Cosmeceutics vs. cosmetics – a brief guide to a new way of skincare
The term cosmeceutics was forged in the 1960s, and the popularity of cosmeceutical products has been growing in popularity ever since.
When asked what are the best beauty products, I reply “do you mean cosmeceutics”? Cosmeceutics as a term confuses many, however, knowing what cosmetics is, let us solve the terminology so that we can more easily understand why cosmeceuticals should be one of those concepts that you will increasingly look for in the care of your skin.
Comparing cosmeceutics with cosmetics is somewhat like comparing apples and pears. Both are seemingly the same variety – creams in skincare bottles. But their results are very different.
What are cosmeceutics?
Cosmeceutics is a hybrid word created by merging the words “cosmetic” and “pharmaceutic”. The first to publish the word was Raymond Reed in 1962, and it was only in the late 1970s that Dr. Albert Kligman developed Retin-A, a preparation for the reduction of wrinkles, that interest in cosmeceutics increased. The effects of his product went beyond a regular cosmetic product.
The intention was to create a skincare product that has more powerful properties than cosmetics, but that does not belong in a pharmaceutical product. Cosmeceutics acts on structural changes in the skin and is ideal for helping with skin irregularities such as aging, acne and hyperpigmentation.
Cosmeceutics is more than just skincare. What distinguishes it from “ordinary” cosmetics is:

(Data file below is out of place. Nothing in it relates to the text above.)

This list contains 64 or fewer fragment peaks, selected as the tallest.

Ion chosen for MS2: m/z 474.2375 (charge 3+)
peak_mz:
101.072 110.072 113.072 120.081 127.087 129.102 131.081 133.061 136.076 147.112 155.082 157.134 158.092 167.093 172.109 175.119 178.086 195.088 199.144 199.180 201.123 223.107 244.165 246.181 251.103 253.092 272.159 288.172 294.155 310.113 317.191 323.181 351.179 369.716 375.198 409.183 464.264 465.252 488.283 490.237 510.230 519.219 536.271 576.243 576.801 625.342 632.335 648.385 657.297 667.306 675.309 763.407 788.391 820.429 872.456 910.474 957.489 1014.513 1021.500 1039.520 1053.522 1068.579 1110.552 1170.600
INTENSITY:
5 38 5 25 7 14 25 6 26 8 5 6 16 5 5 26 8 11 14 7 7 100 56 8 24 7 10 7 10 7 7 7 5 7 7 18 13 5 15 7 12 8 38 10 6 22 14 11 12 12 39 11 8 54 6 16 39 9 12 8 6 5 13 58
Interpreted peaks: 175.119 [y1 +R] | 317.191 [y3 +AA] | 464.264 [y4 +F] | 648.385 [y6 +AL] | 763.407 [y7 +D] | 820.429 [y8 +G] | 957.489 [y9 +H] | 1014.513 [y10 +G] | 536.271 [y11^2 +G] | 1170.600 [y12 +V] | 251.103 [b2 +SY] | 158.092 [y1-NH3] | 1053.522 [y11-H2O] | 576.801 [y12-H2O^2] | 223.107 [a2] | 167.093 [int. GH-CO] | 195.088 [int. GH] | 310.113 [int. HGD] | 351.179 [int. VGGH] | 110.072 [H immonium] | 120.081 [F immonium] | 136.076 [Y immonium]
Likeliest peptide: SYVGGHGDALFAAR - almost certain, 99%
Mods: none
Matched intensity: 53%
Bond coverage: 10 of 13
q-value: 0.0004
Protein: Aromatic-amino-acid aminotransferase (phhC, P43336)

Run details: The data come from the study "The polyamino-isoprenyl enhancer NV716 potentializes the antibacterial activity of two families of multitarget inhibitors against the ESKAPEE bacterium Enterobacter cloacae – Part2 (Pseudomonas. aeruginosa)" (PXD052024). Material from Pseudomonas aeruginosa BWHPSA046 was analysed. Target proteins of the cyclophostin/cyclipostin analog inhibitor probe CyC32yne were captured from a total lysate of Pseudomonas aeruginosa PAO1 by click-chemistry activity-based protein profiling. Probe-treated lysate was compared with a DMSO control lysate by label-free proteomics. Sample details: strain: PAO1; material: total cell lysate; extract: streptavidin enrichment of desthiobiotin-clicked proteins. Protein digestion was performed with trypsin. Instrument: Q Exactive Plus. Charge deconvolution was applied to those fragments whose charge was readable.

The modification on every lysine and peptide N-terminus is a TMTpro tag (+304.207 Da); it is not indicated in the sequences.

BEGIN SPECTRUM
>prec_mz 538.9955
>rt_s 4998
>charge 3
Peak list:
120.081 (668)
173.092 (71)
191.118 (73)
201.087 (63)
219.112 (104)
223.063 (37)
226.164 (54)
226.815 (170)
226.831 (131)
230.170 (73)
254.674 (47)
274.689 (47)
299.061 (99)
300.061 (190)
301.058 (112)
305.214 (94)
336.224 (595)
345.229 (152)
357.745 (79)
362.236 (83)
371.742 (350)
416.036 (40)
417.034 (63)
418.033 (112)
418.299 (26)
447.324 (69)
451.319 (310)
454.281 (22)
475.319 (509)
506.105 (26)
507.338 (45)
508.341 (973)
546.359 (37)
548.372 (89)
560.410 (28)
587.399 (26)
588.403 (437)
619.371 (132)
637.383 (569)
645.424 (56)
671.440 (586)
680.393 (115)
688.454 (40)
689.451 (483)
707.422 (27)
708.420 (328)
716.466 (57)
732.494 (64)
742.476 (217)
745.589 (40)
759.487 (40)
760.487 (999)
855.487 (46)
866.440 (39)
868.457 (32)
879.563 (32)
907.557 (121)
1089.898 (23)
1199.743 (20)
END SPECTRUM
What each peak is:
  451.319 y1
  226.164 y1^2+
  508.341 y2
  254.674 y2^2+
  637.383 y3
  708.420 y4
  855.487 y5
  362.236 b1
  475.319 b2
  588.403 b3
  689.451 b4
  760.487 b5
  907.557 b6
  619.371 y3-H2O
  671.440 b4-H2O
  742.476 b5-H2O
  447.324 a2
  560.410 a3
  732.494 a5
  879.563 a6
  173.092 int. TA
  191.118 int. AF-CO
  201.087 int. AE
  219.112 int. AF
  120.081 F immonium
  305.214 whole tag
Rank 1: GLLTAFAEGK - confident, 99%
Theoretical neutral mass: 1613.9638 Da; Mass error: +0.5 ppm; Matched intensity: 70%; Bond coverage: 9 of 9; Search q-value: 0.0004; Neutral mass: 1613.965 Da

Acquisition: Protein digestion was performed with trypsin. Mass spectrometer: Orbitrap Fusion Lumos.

The active ingredients in cosmeceutical care are stronger and are used at higher concentrations than cosmetic products, but are still not as strong as in pharmaceutical products. Therefore, they do not require a doctor’s prescription and can be used regularly on the skin without major side effects as with medications.
Cosmetics usually do not have or contain very few active ingredients. And if there are, usually these active ingredients are not at scientifically proven levels or in the correct proportion. A cosmetic skin care product will feel good or smell on the skin, but will not have a profound effect on the skin.
In order to classify the product as cosmeceutical, biologically active ingredients must have a proven clinical effect and be at scientifically proven levels, which have a positive impact on the skin. They must ensure that the active ingredients can penetrate the skin properly and have the ability to produce visible changes in the skin.
Cosmetics cannot penetrate the epidermis to access deeper layers of skin. It can refresh the complexion for a few hours, but it cannot act on structural changes nor bring long-term results.
Cosmeceutical products and their active ingredients can penetrate deeper dermal layers of the skin to enable changes, such as: reducing acne, hydrating the skin, reducing visible signs of aging, reducing damage caused by sun exposure, and promoting a healthy and radiant complexion. In fact, cosmeceutical products have been scientifically developed to produce impressive, fast-acting and visible results.
At the same time, the skin does not need to be problematic to use cosmeceutical care, but if you want to keep youthful, glowing skin for as long as possible, just start with this new way of skin care.